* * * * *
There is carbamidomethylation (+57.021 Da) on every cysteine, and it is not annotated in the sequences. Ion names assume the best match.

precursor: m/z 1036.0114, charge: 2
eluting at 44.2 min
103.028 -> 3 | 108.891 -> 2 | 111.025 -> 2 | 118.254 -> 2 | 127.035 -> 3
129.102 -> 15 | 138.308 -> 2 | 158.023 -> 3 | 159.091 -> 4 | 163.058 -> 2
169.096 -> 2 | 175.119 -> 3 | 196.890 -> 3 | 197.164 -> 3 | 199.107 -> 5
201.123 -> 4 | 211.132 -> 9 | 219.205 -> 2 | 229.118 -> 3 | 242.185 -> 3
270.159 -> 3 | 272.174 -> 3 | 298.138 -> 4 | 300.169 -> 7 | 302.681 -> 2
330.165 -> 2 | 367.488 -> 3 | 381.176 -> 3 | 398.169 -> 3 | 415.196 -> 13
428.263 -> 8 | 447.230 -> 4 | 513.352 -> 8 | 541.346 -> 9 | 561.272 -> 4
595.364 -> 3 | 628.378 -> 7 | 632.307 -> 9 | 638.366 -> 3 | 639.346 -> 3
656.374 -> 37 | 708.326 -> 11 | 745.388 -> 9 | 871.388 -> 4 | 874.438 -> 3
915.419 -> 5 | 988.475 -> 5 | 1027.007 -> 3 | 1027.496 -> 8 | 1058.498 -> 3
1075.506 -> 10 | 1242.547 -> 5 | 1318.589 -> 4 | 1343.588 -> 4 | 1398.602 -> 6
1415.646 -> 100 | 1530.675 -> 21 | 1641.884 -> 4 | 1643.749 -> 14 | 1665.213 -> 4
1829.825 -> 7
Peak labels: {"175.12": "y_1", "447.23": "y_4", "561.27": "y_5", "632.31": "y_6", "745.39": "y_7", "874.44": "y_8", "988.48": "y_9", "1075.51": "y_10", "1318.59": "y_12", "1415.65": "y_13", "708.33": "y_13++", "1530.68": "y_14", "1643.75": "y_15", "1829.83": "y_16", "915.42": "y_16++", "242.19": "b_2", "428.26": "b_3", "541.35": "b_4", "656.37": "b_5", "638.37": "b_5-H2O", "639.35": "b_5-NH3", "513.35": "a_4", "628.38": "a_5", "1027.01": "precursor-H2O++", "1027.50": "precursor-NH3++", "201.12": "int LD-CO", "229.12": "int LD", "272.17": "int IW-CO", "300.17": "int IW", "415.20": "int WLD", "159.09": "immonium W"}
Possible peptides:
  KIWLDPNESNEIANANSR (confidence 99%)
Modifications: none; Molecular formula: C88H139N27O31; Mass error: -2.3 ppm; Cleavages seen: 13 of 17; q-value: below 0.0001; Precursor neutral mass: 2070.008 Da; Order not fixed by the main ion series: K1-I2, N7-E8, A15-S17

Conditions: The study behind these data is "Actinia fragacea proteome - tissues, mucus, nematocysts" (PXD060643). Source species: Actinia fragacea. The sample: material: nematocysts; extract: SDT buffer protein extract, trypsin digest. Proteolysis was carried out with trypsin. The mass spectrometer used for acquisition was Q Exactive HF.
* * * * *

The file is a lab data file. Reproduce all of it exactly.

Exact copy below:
There is carbamidomethylation (+57.021 Da) on every cysteine, and it is not annotated in the sequences. Ion names assume the best match.

precursor: m/z 1036.0114, charge: 2
eluting at 44.2 min
103.028 -> 3 | 108.891 -> 2 | 111.025 -> 2 | 118.254 -> 2 | 127.035 -> 3
129.102 -> 15 | 138.308 -> 2 | 158.023 -> 3 | 159.091 -> 4 | 163.058 -> 2
169.096 -> 2 | 175.119 -> 3 | 196.890 -> 3 | 197.164 -> 3 | 199.107 -> 5
201.123 -> 4 | 211.132 -> 9 | 219.205 -> 2 | 229.118 -> 3 | 242.185 -> 3
270.159 -> 3 | 272.174 -> 3 | 298.138 -> 4 | 300.169 -> 7 | 302.681 -> 2
330.165 -> 2 | 367.488 -> 3 | 381.176 -> 3 | 398.169 -> 3 | 415.196 -> 13
428.263 -> 8 | 447.230 -> 4 | 513.352 -> 8 | 541.346 -> 9 | 561.272 -> 4
595.364 -> 3 | 628.378 -> 7 | 632.307 -> 9 | 638.366 -> 3 | 639.346 -> 3
656.374 -> 37 | 708.326 -> 11 | 745.388 -> 9 | 871.388 -> 4 | 874.438 -> 3
915.419 -> 5 | 988.475 -> 5 | 1027.007 -> 3 | 1027.496 -> 8 | 1058.498 -> 3
1075.506 -> 10 | 1242.547 -> 5 | 1318.589 -> 4 | 1343.588 -> 4 | 1398.602 -> 6
1415.646 -> 100 | 1530.675 -> 21 | 1641.884 -> 4 | 1643.749 -> 14 | 1665.213 -> 4
1829.825 -> 7
Peak labels: {"175.12": "y_1", "447.23": "y_4", "561.27": "y_5", "632.31": "y_6", "745.39": "y_7", "874.44": "y_8", "988.48": "y_9", "1075.51": "y_10", "1318.59": "y_12", "1415.65": "y_13", "708.33": "y_13++", "1530.68": "y_14", "1643.75": "y_15", "1829.83": "y_16", "915.42": "y_16++", "242.19": "b_2", "428.26": "b_3", "541.35": "b_4", "656.37": "b_5", "638.37": "b_5-H2O", "639.35": "b_5-NH3", "513.35": "a_4", "628.38": "a_5", "1027.01": "precursor-H2O++", "1027.50": "precursor-NH3++", "201.12": "int LD-CO", "229.12": "int LD", "272.17": "int IW-CO", "300.17": "int IW", "415.20": "int WLD", "159.09": "immonium W"}
Possible peptides:
  KIWLDPNESNEIANANSR (confidence 99%)
Modifications: none; Molecular formula: C88H139N27O31; Mass error: -2.3 ppm; Cleavages seen: 13 of 17; q-value: below 0.0001; Precursor neutral mass: 2070.008 Da; Order not fixed by the main ion series: K1-I2, N7-E8, A15-S17

Conditions: The study behind these data is "Actinia fragacea proteome - tissues, mucus, nematocysts" (PXD060643). Source species: Actinia fragacea. The sample: material: nematocysts; extract: SDT buffer protein extract, trypsin digest. Proteolysis was carried out with trypsin. The mass spectrometer used for acquisition was Q Exactive HF.